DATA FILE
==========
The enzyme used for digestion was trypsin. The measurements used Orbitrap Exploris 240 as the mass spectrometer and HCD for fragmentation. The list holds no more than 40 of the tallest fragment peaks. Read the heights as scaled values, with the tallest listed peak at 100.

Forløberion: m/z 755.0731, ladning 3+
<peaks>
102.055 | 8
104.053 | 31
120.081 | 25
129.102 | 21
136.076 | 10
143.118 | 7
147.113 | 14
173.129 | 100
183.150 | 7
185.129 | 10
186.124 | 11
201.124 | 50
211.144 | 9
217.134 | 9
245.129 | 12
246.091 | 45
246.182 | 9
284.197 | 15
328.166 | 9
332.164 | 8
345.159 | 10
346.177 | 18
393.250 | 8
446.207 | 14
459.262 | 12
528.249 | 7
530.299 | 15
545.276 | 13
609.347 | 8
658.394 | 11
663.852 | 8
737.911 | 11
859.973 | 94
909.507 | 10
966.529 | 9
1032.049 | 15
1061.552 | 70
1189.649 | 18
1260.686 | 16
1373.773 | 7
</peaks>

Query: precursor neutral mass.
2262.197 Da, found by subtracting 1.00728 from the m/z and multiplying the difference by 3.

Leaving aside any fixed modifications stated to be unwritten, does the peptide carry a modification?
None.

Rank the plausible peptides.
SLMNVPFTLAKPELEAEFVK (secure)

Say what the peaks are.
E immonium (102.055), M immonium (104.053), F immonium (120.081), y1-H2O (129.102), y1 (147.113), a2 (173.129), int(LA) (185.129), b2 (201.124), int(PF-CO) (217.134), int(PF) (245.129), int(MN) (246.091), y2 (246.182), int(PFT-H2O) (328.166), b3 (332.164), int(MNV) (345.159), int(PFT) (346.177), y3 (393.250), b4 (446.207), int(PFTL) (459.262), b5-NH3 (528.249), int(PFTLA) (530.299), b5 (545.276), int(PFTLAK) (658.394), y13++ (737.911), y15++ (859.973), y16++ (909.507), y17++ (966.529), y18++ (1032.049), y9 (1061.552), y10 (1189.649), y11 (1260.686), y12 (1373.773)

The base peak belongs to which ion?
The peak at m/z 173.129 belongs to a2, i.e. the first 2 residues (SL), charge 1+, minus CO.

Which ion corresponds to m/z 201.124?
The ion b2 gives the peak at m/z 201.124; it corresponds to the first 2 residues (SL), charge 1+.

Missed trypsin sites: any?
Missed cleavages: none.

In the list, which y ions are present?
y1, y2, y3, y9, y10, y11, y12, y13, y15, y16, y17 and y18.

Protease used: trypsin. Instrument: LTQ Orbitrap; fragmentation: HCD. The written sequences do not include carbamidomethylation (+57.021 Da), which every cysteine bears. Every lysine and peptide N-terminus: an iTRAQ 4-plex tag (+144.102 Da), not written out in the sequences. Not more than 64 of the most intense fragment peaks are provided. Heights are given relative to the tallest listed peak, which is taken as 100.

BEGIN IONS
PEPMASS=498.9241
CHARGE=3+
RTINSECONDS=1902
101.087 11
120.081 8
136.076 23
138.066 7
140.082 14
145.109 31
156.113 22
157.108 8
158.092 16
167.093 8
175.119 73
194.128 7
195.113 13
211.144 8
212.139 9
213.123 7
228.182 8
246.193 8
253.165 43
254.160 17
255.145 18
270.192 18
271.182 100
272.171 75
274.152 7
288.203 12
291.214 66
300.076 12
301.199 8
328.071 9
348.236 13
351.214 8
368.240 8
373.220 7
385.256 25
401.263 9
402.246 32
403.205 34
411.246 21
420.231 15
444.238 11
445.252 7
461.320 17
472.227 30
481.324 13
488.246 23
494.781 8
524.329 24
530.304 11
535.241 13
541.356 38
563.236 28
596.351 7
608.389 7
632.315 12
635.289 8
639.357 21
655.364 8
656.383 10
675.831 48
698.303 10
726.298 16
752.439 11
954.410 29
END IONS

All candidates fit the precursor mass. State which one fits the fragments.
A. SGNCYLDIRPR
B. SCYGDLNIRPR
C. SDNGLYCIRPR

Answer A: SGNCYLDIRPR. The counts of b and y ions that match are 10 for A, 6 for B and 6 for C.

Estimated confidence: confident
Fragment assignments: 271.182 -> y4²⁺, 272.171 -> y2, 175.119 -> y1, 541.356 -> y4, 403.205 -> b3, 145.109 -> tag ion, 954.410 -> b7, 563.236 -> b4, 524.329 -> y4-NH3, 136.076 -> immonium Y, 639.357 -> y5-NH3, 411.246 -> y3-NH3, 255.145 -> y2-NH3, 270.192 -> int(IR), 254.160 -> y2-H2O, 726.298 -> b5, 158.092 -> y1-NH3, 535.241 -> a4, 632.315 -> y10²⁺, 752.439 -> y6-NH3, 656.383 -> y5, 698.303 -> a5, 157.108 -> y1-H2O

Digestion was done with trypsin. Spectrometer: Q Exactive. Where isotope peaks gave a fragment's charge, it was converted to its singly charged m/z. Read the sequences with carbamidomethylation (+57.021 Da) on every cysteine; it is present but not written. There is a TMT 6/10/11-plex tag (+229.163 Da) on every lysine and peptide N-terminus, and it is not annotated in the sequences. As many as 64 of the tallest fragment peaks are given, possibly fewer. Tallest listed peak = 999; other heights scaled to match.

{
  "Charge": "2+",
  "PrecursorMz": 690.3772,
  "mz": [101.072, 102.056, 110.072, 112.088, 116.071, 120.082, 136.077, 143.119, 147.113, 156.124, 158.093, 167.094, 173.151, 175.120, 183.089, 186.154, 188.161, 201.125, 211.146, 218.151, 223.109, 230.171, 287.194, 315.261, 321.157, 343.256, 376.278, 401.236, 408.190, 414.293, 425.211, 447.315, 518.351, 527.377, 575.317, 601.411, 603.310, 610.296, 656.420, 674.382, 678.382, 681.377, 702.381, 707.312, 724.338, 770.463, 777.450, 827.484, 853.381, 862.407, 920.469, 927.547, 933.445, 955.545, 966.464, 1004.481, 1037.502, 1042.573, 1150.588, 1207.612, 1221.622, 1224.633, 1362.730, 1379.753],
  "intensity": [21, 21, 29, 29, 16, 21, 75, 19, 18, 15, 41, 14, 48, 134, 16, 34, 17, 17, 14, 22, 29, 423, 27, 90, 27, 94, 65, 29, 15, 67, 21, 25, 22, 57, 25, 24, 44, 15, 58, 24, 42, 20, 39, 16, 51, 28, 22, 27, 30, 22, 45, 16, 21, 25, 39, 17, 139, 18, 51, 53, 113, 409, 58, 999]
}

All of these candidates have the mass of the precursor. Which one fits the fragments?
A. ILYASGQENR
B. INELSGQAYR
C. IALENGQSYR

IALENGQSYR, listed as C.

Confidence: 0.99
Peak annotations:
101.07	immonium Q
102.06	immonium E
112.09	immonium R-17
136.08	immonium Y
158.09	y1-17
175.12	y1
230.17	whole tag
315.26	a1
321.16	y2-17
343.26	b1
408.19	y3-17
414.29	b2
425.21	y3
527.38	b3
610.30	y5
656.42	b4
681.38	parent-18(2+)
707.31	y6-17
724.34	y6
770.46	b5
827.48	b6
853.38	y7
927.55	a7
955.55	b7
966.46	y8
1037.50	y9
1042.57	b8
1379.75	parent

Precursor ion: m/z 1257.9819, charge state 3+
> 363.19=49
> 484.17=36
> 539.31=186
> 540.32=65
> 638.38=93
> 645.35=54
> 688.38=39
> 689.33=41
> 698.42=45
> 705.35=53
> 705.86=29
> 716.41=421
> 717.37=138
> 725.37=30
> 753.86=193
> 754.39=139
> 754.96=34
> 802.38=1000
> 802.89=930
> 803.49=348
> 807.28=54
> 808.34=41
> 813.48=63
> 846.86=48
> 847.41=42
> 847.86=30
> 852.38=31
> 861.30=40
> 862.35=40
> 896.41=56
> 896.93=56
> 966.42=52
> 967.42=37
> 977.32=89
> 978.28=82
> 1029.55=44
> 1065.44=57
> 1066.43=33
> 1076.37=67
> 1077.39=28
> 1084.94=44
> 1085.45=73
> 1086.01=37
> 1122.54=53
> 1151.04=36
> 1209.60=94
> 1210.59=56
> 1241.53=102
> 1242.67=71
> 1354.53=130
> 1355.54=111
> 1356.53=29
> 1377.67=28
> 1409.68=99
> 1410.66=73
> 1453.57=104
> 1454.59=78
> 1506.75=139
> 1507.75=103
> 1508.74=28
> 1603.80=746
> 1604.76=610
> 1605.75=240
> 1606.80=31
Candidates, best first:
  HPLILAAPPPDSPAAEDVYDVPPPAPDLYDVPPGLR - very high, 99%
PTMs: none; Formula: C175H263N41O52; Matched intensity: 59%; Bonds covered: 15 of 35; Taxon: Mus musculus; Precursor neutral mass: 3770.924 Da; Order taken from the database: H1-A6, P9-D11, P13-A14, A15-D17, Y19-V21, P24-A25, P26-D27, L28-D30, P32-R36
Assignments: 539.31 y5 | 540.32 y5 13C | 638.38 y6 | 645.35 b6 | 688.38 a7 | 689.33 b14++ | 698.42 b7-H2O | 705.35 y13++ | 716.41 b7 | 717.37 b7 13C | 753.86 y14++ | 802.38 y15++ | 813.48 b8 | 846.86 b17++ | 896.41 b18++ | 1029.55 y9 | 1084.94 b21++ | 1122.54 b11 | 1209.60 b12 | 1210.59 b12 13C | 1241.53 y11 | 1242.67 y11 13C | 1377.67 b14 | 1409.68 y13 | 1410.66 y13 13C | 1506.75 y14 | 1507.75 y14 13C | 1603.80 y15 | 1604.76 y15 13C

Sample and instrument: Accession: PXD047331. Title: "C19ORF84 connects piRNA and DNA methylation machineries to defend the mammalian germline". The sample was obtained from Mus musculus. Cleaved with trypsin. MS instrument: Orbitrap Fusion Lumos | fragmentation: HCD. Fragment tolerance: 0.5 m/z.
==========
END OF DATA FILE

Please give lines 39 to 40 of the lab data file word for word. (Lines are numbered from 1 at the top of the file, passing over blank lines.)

1032.049 | 15
1061.552 | 70